The Economics
of Medicaid: Assessing the Costs and Consequences

Top experts explain everything you
wanted to know about Medicaid—from
federal-state financing to potential reforms.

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About the Book

Medicaid, originally considered an afterthought to Medicare, is today the largest health insurance provider in the United States. Under the Affordable Care Act, the Congressional Budget Office projects Medicaid enrollment to increase nearly 30 percent by 2024, and federal spending on the program to double over the next decade. For the states, Medicaid is already the largest single budget item, and its rapid growth threatens to further crowd out other spending priorities.

In this collection of essays, nine experts discuss the escalating costs and consequences of a program that provides second-class health care at first-class costs. The authors begin with an explanation of Medicaid’s complex federal-state funding structure. Next, they examine how the system’s conflicting incentives discourage both cost savings and efficient care.

The final chapters address the pros and cons of the most mainstream Medicaid reform proposals and offer alternative solutions. This book offers a timely assessment of how Medicaid works, its most problematic components, and how—or if—its current structure can be adequately reformed to provide quality care, at sustainable costs, for those in need.



Contributors

Joseph Antos

American Enterprise Institute

[see full bio]

Charles P. Blahous

Mercatus Center at George Mason University

[see full bio]

Darcy Nikol Bryan

practicing physician

[see full bio]

James C. Capretta

Ethics and Public Policy Center

[see full bio]

Robert F. Graboyes

Mercatus Center at George Mason University

[see full bio]

Jason J. Fichtner

Mercatus Center at George Mason University

[see full bio]

June O’Neill

Baruch College, CUNY

[see full bio]

Nina Owcharenko

Heritage Foundation

[see full bio]

Thomas P. Miller

American Enterprise Institute

[see full bio]


Contents

Click the titles to download PDFs for each chapter

Introduction
by Jason J. Fichtner

Part 1: Challenges Facing Medicaid

1. The Structure of Medicaid
by Joseph Antos
Medicaid’s structure creates a dynamic among the states, the federal government, and medical practitioners that reduces incentives for cost savings and efficient care.
2. Medicaid’s Cost Drivers
by June O’Neill
Understanding Medicaid’s cost growth requires understanding its key drivers: benefit expansion, liberalization of eligibility rules, rising enrollment of high cost recipients and waste, fraud and abuse.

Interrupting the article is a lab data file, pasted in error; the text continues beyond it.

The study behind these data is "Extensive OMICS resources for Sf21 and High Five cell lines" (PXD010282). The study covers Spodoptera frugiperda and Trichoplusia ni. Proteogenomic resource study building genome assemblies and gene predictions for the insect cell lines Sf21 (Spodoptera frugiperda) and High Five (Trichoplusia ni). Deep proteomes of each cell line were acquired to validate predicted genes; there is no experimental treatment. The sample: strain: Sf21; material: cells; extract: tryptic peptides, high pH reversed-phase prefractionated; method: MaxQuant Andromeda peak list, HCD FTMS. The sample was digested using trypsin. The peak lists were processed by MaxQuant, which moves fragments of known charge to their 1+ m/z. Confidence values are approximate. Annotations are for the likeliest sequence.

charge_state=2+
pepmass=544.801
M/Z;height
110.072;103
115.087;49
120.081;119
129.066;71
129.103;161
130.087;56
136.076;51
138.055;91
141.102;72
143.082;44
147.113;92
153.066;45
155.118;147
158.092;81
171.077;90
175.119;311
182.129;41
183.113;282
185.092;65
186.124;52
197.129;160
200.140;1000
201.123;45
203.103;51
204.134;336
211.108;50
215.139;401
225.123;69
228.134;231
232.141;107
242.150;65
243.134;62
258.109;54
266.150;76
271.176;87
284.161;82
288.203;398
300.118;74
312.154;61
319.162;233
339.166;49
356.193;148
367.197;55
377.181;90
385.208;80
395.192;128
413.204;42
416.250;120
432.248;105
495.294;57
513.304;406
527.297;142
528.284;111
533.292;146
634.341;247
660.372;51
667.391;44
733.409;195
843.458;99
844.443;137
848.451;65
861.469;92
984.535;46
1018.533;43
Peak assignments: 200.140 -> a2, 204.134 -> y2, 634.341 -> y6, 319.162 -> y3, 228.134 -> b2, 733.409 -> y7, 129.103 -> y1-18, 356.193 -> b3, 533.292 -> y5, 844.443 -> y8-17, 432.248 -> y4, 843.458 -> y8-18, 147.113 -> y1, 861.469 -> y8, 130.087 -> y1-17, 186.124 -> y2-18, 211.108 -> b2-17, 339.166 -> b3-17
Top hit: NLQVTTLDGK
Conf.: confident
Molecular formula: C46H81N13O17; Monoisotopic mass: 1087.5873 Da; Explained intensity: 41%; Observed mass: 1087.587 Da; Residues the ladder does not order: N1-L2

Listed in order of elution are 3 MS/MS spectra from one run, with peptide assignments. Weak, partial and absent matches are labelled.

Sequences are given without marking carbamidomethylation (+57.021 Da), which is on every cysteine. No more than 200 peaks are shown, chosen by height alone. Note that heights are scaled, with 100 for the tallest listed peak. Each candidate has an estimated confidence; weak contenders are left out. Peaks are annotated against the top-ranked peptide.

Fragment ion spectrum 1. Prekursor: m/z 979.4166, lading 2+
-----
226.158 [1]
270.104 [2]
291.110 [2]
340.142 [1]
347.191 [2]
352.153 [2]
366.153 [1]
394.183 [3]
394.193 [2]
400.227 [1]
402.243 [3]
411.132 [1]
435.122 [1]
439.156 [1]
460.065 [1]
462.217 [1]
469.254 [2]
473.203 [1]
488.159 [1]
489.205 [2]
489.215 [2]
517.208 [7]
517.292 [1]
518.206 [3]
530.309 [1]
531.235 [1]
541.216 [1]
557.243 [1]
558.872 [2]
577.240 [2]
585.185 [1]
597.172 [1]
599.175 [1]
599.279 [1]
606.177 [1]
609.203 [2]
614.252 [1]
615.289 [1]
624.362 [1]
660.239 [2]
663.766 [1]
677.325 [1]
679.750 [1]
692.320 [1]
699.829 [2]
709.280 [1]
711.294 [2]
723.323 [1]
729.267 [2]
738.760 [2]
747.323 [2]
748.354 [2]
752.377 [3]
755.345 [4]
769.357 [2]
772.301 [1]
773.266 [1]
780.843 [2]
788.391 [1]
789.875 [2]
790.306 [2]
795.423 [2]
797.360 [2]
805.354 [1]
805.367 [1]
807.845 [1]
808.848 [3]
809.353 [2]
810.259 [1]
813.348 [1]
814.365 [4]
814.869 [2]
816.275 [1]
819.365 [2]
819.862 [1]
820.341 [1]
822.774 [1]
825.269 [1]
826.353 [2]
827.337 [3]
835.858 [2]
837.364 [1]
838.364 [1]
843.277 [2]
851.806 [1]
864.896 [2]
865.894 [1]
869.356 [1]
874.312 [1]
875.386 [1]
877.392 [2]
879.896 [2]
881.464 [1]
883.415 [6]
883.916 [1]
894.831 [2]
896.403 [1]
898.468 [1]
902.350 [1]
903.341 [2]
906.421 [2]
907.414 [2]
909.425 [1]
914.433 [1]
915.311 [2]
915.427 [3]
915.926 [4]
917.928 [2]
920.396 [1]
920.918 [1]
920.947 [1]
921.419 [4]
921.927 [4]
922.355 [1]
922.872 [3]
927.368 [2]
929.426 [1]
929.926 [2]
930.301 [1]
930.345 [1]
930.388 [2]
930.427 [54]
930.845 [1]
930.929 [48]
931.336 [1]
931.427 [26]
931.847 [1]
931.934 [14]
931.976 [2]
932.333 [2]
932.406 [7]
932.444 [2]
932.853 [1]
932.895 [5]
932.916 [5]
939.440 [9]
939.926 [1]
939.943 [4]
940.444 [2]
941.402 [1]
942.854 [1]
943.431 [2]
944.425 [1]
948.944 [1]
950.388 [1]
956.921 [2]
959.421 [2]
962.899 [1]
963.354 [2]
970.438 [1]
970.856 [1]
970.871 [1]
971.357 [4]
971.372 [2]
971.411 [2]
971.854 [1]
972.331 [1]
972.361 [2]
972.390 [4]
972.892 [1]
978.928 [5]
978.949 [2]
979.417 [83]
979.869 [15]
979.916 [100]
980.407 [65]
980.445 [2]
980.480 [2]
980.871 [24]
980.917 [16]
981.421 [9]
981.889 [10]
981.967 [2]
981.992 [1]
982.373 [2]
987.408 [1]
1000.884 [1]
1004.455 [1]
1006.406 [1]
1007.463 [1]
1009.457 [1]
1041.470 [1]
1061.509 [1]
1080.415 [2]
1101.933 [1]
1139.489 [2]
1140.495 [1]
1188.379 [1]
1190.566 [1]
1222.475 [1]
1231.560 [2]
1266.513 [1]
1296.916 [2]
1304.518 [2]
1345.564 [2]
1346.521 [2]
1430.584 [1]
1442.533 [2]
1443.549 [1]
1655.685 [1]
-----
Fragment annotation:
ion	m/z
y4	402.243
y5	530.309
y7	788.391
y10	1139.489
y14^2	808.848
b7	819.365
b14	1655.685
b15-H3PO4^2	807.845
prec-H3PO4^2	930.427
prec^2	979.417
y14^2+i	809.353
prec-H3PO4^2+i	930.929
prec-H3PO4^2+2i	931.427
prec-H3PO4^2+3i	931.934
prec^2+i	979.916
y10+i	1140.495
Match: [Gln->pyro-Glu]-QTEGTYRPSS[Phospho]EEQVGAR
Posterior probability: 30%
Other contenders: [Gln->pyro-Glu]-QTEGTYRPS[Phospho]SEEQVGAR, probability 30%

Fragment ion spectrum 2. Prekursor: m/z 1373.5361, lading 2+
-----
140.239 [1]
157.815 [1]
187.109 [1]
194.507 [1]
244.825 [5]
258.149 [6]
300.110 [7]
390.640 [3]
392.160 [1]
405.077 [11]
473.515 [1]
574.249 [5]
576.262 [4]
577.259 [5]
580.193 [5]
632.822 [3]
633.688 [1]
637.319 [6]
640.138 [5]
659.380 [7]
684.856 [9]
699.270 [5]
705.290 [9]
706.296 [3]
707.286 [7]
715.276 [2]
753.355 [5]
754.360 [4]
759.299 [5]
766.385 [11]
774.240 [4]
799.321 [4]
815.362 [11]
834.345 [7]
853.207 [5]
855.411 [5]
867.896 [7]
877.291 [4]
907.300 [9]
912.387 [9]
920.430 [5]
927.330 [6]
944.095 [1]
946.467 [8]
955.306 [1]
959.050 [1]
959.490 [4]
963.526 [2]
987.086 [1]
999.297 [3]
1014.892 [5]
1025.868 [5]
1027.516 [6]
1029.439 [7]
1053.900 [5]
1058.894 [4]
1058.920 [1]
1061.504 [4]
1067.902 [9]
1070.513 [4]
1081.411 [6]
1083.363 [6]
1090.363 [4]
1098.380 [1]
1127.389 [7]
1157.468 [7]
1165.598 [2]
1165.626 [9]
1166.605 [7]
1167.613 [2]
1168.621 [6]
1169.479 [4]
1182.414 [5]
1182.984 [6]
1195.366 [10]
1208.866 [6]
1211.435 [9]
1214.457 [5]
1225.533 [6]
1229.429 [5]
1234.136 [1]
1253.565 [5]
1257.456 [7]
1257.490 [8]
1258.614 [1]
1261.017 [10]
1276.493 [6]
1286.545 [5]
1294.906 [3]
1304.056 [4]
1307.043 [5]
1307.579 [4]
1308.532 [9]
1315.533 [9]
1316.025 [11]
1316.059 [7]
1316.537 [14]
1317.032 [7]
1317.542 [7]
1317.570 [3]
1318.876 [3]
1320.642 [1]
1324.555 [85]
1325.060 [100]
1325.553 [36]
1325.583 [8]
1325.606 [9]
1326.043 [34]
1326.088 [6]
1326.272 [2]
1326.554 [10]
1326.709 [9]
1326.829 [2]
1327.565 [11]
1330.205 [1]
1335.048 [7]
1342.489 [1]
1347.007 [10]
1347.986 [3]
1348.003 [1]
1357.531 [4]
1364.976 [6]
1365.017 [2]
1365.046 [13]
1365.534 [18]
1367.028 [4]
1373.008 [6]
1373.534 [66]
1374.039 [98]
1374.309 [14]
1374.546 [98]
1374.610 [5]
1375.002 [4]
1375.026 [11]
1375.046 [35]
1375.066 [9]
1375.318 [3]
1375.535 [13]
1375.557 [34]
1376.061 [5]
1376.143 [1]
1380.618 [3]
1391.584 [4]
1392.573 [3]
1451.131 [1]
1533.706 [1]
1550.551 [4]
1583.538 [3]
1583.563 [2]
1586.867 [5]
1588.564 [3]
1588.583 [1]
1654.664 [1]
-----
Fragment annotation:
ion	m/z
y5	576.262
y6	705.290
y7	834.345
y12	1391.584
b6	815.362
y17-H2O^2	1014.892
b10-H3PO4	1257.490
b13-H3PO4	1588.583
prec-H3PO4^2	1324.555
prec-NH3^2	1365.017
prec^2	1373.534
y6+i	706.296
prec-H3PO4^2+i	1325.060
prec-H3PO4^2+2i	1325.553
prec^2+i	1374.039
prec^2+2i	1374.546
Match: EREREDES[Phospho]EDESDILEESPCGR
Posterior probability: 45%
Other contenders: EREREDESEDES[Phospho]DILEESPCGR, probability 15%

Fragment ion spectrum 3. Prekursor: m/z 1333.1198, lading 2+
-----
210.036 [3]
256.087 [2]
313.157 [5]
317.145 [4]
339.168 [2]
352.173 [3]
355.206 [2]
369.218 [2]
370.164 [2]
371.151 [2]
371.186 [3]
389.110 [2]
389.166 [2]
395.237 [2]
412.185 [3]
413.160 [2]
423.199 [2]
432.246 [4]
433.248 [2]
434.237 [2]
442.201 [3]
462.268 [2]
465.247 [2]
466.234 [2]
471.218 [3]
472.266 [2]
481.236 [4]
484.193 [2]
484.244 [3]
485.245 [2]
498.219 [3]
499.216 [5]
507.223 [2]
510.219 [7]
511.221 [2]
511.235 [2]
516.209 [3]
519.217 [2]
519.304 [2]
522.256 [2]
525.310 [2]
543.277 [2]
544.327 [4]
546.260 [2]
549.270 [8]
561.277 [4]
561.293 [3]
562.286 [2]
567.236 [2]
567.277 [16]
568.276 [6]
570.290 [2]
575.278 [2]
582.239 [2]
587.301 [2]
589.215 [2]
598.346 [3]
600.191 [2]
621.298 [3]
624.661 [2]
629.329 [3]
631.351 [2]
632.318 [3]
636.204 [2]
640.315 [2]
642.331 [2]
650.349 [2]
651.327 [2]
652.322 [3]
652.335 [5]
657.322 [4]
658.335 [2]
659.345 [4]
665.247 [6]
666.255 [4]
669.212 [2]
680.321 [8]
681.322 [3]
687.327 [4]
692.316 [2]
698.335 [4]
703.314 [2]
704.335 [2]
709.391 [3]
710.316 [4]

Part 2: Medicaid’s Budgetary Impact

3. The Federal Side of the Budget Equation
by Jason J. Fichtner
While the ACA significantly expanded Medicaid’s beneficiaries and costs, it failed to address the program’s fundamental flaws that produce conflicting incentives, high costs, and poor health care.
4. The State Side of the Budget Equation
by Nina Owcharenko
Medicaid costs will eventually crowd out states’ ability to pay for other government services.

Part 3: The Affordable Care Act and Medicaid

5. Changes to Medicaid under the Affordable Care Act
by Charles P. Blahous
The ACA will significantly increase future Medicaid expenditures for both the federal government and for state governments that choose to expand the program
6. A Physician’s Perspective
by Darcy Nikol Bryan, MD
A physician explains her frustrations with Medicaid and discusses the need to refocus America’s health care conversation on health rather than health insurance.

Part 4: Medicaid’s Health Care Failures and Possible Reforms

7. Reforming Medicaid
by James C. Capretta
Successful Medicaid reform requires a fundamental transformation of the federal-state relationship.
8. The Hard Truth to Achieve Sustainable Medicaid Reform
by Thomas P. Miller
Medicaid provides second-rate care at first-rate costs. Improving this situation will require changing the incentives inherent in Medicaid financing.
9. Medicaid and Health
by Robert F. Graboyes
The ACA’s Medicaid expansion creates an additional strain on taxpayers but fails to achieve the objective of better health for low-income individuals.